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Winter 2012-2013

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Visual Artists as Materials Engineers

Jennifer Pastor art work
Two visitors in the new art gallery at the Structural and Materials Engineering building interact playfully with art work by Jennifer Pastor during the building's dedication.

Photographic prints made by using an electron microscope to scan nano and micro particles. "Digital clay" sensitive to human touch. A 3D model of a dying tree and its ghost version, cast in polished, mirrored stainless steel.

These are just some of the projects that the visual artists who have taken residence in the Structural and Materials Engineering building are working on. The new building houses 12 Visual Arts studios distributed across the building's four floors, as well as exhibition and performance spaces.

"By bringing together members of the Visual Arts faculty with researchers and teachers in engineering, we call attention to the ways our creative artists are working with both traditional and innovative materials," said Seth Lerer, dean of the Division of Arts and Humanities at UC San Diego. "In many ways, our Visual Arts department is a group of materials engineers. Our sculptors, our painters, our digital artists and our social theorists all work together to understand the place of engineered materials in culture and the imagination."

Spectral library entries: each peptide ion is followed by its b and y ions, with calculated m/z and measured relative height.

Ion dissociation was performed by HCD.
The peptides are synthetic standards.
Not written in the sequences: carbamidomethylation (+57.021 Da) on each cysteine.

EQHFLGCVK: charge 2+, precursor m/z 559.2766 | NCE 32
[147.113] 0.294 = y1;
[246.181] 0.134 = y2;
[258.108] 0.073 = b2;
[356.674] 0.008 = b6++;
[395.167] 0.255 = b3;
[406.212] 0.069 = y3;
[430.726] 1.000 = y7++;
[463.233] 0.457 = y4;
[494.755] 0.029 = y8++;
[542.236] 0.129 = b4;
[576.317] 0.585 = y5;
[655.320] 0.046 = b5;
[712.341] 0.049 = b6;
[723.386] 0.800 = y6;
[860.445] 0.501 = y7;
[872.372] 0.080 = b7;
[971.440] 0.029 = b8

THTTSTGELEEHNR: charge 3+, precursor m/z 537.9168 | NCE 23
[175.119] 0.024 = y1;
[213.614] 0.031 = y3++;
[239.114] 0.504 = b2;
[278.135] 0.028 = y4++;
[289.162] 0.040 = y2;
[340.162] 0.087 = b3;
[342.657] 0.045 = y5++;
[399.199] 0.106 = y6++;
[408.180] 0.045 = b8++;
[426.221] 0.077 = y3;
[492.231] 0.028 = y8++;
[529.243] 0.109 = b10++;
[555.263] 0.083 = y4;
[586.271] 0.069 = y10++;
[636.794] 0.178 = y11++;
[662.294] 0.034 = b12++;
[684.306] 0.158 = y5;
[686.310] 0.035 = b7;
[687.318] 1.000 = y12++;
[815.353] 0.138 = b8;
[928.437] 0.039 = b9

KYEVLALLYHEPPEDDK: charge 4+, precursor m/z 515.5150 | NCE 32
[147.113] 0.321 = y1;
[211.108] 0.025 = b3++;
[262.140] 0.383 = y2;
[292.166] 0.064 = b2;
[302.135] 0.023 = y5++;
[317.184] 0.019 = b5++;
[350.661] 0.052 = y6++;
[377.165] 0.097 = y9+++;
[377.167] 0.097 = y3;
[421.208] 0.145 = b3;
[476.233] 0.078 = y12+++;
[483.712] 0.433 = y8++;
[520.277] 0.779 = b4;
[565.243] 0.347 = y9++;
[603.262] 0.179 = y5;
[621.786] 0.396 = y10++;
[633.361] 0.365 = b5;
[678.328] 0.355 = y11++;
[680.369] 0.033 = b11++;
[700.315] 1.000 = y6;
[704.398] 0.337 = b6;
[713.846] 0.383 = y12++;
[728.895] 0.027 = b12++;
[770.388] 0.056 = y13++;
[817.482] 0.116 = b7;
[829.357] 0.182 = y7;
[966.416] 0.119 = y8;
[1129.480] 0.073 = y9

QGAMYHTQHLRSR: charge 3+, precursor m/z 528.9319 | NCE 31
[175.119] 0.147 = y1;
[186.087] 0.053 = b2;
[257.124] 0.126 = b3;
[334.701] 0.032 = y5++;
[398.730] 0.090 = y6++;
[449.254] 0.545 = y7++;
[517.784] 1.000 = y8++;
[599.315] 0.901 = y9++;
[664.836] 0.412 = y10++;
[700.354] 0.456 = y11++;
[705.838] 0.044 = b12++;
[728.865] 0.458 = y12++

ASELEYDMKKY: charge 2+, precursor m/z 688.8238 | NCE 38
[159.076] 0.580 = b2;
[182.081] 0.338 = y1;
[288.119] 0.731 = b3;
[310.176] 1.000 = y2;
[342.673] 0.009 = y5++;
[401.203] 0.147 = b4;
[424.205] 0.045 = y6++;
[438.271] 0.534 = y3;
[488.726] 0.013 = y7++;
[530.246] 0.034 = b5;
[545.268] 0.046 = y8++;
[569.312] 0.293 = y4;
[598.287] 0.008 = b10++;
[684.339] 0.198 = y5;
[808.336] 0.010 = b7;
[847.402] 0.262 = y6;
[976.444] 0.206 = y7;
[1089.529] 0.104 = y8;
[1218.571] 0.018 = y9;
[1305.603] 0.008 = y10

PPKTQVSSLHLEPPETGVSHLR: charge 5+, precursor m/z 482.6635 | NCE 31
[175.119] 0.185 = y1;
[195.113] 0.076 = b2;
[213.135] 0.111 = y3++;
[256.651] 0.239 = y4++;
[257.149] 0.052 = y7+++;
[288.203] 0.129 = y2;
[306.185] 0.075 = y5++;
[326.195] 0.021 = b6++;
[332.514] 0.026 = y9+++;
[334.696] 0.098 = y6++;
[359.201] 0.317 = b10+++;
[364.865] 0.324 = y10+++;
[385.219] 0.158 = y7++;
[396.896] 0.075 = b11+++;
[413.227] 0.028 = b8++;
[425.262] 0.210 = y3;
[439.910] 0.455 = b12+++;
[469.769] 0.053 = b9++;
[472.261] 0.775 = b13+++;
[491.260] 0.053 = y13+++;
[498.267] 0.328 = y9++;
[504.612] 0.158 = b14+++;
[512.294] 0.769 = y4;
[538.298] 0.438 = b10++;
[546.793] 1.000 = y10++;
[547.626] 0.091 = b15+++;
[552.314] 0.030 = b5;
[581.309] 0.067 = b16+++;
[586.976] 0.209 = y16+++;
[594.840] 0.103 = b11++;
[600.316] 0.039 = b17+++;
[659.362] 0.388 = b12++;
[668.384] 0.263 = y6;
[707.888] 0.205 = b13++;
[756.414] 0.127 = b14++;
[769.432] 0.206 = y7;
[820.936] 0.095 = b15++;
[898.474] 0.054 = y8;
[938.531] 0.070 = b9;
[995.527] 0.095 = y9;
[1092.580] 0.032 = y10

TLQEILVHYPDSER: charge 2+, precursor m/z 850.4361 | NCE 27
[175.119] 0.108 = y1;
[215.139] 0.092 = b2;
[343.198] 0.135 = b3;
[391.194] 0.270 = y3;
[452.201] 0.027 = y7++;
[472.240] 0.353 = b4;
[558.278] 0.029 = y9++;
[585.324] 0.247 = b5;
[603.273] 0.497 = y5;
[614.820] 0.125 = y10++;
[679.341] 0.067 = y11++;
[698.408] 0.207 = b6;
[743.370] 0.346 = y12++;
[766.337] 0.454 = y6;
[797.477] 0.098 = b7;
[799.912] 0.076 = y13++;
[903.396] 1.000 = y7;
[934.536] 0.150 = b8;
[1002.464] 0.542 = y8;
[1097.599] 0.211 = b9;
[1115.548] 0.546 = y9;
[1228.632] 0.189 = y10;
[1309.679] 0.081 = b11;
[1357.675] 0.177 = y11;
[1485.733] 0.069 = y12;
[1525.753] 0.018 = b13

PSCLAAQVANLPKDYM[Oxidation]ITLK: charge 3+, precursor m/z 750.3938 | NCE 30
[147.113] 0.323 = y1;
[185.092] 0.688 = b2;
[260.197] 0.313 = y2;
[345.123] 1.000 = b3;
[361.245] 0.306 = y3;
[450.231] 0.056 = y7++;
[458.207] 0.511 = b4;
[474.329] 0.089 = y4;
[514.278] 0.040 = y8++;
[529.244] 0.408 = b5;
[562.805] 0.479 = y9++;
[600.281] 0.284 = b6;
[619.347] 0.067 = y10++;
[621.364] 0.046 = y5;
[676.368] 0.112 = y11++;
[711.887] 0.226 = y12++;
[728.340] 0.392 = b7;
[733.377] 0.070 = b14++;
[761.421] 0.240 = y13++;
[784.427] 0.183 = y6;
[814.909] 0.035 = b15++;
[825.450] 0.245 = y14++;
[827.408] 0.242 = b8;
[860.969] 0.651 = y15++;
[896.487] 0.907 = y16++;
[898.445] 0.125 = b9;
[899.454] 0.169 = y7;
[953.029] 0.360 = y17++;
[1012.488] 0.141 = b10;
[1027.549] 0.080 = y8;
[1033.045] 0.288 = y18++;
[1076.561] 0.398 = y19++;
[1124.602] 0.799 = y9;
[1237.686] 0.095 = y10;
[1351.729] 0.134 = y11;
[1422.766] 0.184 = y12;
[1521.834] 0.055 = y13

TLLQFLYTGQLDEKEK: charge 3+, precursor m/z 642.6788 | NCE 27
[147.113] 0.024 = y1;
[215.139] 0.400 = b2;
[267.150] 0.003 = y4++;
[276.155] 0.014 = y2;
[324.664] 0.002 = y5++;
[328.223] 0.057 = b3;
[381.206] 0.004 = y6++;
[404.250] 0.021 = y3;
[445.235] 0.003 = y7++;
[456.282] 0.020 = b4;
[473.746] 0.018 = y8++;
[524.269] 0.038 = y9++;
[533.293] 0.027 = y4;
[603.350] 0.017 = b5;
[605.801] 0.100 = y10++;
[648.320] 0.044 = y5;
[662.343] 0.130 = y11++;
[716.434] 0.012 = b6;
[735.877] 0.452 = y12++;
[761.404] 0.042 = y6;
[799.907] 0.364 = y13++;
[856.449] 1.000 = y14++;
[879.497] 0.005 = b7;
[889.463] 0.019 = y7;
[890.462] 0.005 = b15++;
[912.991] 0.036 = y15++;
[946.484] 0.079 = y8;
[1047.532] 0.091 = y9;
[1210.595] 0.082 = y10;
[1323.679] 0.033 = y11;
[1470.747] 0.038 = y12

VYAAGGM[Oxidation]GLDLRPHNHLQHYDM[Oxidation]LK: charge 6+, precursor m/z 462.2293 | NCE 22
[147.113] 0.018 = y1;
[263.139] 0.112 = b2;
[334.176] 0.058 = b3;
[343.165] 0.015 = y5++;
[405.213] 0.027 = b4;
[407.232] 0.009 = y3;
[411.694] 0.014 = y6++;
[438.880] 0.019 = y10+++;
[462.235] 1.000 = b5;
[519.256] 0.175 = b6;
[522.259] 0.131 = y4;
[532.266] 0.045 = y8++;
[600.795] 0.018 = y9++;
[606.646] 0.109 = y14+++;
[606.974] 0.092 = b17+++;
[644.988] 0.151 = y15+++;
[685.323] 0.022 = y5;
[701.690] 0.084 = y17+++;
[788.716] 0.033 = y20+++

Meet the Artists' New Helper: a Robot

RobotVisual artists in the new building will get help from an unusual assistant to bring their creations to life: a robot – well, a robotic mill – that can carve complex forms from composite materials, foams, plastics, fiberglass, hard and soft woods, aluminum, brass and bronze.

The machine, made by KUKA Systems, is already being used for several projects. Rubén Ortiz-Torres, a Visual Arts professor, is using it to create diptychs – pairs of panels hinged together – milled with surface shapes and coated with paints that change color as light strikes at different angles.

"I transform tools and other functional objects into means of expression and cultural and political commentaries," Ortiz-Torres said. "However, we will be collaborating with the engineers who might have additional ideas about the eventual function and purpose of our work."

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